The book is divided into eight parts, where all agronomic and horticultural practices are expounded on, and includes a great number of innovations such as the methodical use of soil improvement, deep plowing, triennial rotation, or the cultivation of newly introduced plants (potato, cotton etc.). Serres devotes substantial sections to hunting, cookery, practical medicine, irrigation, forestry, viticulture, vegetable gardening, medicinal plants, fruit trees, silk cultivation, the management of servants. The author also discusses the duties of the mistress of the house and remedies for all manner of diseases suffered by men and animals. The work, somewhat forgotten after the revocation of the Edict of Nantes (1685), when its influence diminished because of its Protestant roots, is, however, of continued celebrity, due in particular to the technological advances of the methods presented, which were only surpassed in the twentieth century. Henri IV also had taken a strong interest in the economic regeneration of France and the present work became, in effect, a manifesto for the King’s new policies. Serres became a royal counselor in 1599 and advised Henri IV on various agricultural and economic projects. The publication of the treatise fell within the political framework of a desire to revive agriculture in the first years of the reign. The work, in examining the issue of the culture of the mulberry and sericulture, also participated in the policy of silk manufacture that the king wanted to promote to combat the import of foreign silks. The Theatre d’Agriculture has also become a reference book on the history of gardens, in its descriptions of how to create the newly fashionable flower beds, inaugurated for the royal gardens.The third section also contains over a hundred pages of ‘science’ and practice on vine and wine. The last contains much information on bread, from the choice of grain, to many recipes for the manufacture and conservation of various types of bread. “the author has been called the father of French agriculture, but his work is more comprehensive, including the preparation and use of food and drinks, conserving with salt, vinegar, must , sugar, honey etc.” Bitting.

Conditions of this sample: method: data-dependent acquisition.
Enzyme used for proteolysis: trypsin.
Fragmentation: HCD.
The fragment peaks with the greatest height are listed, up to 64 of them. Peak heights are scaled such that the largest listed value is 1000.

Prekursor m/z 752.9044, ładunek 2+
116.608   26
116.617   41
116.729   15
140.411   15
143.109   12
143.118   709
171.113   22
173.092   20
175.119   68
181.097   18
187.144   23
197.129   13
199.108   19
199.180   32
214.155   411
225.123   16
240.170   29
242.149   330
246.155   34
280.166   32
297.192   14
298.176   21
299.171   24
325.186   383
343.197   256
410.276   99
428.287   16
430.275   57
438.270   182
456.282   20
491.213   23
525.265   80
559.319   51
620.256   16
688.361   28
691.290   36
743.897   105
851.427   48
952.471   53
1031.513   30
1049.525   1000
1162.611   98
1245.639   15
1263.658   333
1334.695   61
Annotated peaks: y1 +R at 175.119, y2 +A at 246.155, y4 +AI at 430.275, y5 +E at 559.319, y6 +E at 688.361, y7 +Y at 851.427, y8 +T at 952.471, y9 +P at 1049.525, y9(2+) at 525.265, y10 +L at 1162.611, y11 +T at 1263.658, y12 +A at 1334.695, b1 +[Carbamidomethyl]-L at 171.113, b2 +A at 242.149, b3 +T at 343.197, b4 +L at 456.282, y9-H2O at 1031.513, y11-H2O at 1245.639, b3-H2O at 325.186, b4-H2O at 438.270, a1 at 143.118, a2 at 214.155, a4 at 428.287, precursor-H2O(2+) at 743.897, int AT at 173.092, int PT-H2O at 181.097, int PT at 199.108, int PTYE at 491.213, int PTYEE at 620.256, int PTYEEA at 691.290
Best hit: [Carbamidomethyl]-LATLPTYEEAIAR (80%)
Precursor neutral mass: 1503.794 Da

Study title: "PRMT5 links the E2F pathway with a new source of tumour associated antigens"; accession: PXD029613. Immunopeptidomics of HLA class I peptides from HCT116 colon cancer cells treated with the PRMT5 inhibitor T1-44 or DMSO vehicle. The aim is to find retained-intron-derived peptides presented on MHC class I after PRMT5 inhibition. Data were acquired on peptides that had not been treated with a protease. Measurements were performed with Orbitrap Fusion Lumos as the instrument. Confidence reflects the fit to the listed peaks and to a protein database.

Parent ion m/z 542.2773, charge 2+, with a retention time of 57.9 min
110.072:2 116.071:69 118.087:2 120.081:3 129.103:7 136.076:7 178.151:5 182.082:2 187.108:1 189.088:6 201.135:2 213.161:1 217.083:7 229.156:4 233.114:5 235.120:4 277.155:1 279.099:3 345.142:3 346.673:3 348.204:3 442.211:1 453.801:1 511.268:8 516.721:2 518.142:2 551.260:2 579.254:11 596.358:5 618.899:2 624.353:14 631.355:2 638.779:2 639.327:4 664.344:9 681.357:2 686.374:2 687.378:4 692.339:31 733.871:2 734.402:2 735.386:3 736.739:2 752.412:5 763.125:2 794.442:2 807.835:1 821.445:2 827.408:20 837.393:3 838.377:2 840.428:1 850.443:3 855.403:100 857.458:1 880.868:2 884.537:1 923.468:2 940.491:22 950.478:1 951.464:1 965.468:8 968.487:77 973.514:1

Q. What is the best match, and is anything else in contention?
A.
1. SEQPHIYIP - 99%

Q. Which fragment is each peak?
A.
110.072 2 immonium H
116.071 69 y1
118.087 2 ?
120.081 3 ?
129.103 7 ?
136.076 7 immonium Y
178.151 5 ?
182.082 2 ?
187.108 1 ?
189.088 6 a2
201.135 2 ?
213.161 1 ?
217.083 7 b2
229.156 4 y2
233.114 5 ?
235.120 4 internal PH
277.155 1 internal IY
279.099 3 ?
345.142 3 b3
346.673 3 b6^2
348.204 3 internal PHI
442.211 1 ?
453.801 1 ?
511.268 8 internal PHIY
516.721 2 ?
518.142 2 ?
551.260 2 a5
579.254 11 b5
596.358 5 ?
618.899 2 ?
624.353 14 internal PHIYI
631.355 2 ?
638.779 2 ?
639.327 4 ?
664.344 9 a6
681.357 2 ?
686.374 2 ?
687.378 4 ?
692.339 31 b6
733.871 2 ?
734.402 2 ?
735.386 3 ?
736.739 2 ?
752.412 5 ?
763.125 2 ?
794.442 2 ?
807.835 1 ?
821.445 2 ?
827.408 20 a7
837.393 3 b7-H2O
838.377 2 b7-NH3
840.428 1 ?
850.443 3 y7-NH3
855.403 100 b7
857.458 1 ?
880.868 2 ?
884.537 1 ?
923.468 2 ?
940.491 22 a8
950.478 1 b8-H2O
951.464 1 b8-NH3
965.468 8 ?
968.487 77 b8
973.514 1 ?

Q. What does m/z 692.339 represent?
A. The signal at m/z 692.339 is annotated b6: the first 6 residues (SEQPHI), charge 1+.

Christopher Hatton, 1st Baron Hatton (1605 – 1670) was the nephew of the Elizabethan politician, Sir Christopher Hatton and a prominent Royalist during the reign of King Charles I of England. He was educated at Jesus College, Cambridge. and trained for the law at Gray’s Inn. He was comptroller of the king’s household from 1643 until 1646, and acted as joint commissioner for Charles at the conference of Uxbridge 1645. By August 1648 he had retired to France. He gives a graphic account of his life abroad in his letters to Sir Edward Nicholas and others. He always found comfortable quarters, and made himself very happy with his ‘books and fiddles’. He was a noted antiquarian and compiled, together with William Dugdale and others, the Book of Seals, a volume of 529 medieval charters. Cf. DNB.
A very good copy of this monumental work; a most important and rare first edition.
Mortimer Fr. II 494. En Français dans le Texte 79. Simon, Bibliotheca Bacchica, II, 619. Vicaire, pp. 788-89. Brunet V 212. Bitting 430. Not in Oberlé.